Regarding self-perceived mental health, men with the lowest scores (quartile 4) had a substantially higher risk of disability pension compared with the reference group (quartile 1). Among women the pattern was unclear, but the reference group had a significantly higher risk of disability pension compared with those in quartile 3. This difference in effect between men and women was significant (test of interaction in total cohort: p = 0.001). When estimating this effect of interaction, by analysing the effect of gender in strata of self-perceived mental health (data not shown), we found no gender difference in risk of disability pension among those in the lowest quartiles of self-perceived mental health.

For men, being unmarried or having a spouse on social benefits increased the risk of subsequent disability pension, while for women a higher risk was related to not having children in the household. However, none of these differences were significant (test of interaction).

In the multivariate Cox regression analysis women’s higher risk of disability pension (crude HR = 2.21, 95% CI = 1.75–2.80) was attenuated with a 15% reduction in the hazard ratio, when adjusting for self-perceived mental and physical health (Table 2). Additional adjustments for variables pertaining to family situation, occupational class and working hours per week did not further reduce women’s excess risk, leaving a substantial unexplained gender difference in the final model (HR = 1.95, 95% CI = 1.43–2.65). Adjustment for additional health measures did not contribute to further explaining the gender difference, and were not incuded.

Table 2. Risk of disability pension among women compared to men, in a cumulative Cox regression model

Repeating the analyses in strata defined by educational level, self-perceived health, occupational class and working hours per week were clearly associated with a risk of disability pension among highly educated women, while only self-perceived health was associated with lower educated women (Table 3). The disability risk among women with high education (crude HR = 1.88, 95% CI = 1.17–3.03) was fully explained in the final model (HR = 1.10, 95% CI = 0.58–2.08), whereas this was not the case for women with lower education. The correlation (rs) between educational level and occupational class was 0.507, p < 0.001.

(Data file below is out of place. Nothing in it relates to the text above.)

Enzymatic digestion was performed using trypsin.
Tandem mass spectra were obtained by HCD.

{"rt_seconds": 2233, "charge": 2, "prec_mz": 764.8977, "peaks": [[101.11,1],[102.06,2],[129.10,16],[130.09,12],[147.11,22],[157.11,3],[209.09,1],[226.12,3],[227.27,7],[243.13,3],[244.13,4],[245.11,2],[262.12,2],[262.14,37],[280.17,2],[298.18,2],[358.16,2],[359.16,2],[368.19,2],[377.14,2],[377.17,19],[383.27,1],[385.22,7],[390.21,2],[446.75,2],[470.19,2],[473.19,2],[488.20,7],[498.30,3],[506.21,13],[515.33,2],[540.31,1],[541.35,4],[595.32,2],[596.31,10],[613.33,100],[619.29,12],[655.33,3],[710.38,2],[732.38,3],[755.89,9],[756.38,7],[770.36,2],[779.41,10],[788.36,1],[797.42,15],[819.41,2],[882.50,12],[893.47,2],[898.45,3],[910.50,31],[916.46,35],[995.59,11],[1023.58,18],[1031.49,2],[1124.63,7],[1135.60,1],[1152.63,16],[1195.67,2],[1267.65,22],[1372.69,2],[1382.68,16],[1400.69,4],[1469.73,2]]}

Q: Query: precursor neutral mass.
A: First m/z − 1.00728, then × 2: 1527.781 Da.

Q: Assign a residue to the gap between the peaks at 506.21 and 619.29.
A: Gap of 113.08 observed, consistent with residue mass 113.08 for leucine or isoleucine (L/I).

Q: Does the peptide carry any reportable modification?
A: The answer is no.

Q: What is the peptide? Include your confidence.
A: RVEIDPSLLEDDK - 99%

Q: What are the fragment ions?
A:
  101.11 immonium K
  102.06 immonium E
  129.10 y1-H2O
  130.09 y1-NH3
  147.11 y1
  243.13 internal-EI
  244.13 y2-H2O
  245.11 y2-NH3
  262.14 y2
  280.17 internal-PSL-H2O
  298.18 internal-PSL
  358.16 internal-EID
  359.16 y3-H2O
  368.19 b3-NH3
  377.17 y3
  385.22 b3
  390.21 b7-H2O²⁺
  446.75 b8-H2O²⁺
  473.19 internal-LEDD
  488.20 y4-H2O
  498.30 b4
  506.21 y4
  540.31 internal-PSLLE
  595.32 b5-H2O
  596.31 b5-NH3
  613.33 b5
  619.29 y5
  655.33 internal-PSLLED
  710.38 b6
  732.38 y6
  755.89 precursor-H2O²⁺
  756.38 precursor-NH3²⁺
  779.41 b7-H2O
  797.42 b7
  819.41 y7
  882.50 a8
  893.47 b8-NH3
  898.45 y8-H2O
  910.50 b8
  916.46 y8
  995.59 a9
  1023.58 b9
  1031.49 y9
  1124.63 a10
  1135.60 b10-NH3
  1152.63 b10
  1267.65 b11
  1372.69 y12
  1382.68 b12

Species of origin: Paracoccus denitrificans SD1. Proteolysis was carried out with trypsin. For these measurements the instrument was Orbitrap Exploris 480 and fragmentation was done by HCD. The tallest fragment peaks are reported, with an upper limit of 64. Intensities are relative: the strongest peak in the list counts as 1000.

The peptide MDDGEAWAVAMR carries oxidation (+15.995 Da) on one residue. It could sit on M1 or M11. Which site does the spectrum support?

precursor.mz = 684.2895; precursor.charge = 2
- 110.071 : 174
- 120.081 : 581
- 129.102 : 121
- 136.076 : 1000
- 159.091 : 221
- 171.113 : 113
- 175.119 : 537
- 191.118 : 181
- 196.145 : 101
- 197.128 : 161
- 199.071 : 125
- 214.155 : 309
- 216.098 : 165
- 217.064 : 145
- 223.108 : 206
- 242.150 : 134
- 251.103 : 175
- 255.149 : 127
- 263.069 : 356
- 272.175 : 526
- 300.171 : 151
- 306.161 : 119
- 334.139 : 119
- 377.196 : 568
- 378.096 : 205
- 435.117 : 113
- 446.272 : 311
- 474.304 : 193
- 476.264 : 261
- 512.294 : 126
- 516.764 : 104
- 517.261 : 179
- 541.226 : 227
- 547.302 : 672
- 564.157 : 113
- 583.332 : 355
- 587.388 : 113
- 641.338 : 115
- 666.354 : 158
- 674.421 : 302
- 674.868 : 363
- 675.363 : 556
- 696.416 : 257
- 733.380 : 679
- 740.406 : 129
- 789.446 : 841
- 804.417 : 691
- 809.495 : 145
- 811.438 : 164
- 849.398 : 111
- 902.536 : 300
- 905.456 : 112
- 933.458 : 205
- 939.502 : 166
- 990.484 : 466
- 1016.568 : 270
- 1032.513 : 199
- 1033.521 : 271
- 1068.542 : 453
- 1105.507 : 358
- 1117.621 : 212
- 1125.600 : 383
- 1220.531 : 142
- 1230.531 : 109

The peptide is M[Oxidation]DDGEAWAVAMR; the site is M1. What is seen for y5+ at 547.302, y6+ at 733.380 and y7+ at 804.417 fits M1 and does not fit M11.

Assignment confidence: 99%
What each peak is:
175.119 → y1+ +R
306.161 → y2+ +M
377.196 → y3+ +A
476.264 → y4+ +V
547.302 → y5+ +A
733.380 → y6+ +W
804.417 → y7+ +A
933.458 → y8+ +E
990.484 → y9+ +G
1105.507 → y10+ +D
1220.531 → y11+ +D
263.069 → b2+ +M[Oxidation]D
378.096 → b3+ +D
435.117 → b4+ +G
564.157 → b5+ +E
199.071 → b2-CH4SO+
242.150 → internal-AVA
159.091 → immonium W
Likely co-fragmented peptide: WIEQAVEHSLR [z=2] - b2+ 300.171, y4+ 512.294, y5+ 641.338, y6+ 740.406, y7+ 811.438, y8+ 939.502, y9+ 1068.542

Table 3. Risk of disability pension among women compared to men in three educational groups

Discussion

Main results

In a Norwegian cohort of middle-aged men and women, we found no adequate explanation for women’s higher likelihood of disability pension, except for a moderate impact of self-perceived health. Further adjustment for family situation, occupational class and working hours per week did not influence women’s higher disability risk in the total cohort. However, in analyses stratified by educational level, these factors fully explained women’s excess risk of disability pension among the highly educated, but not among the less educated.

Self-perceived health

Some have argued that health plays only a minor role in exit from working life in modern societies [23]. However, several studies have shown that self-perceived health is a strong predictor of subsequent sickness absence and disability pension across gender and social class [6,17,24-26]. In the current study self-perceived physical health was strongly associated with disability pension in both genders, while self-perceived mental health was associated only among men. However, in the multivariate analyses both dimensions of self-perceived health contributed to explain women’s excess disability risk. This impact was found in the total cohort and in strata of educational level. A Norwegian study found that among individuals on sick leave for more than eight weeks due to musculoskeletal disorders, women less than 50 years of age had a higher risk of disability pension compared with men in the same age group [5]. Self-perceived physical health may reflect musculoskeletal disorders in both genders, but the higher impact on women’s disability risk may be due to an earlier chronicity among women. Further, Laaksonen et al. found that self-perceived health and self-reported diagnoses explained the gender difference in long-term sickness absence among middle-aged [4]. In a Norwegian study, self-perceived global health had little impact on women’s excess risk, while adding mental distress significantly reduced the gender difference [1]. However, the addition of several self-reported health measures in the current study provided no further explanation of women’s excess risk of disability pension.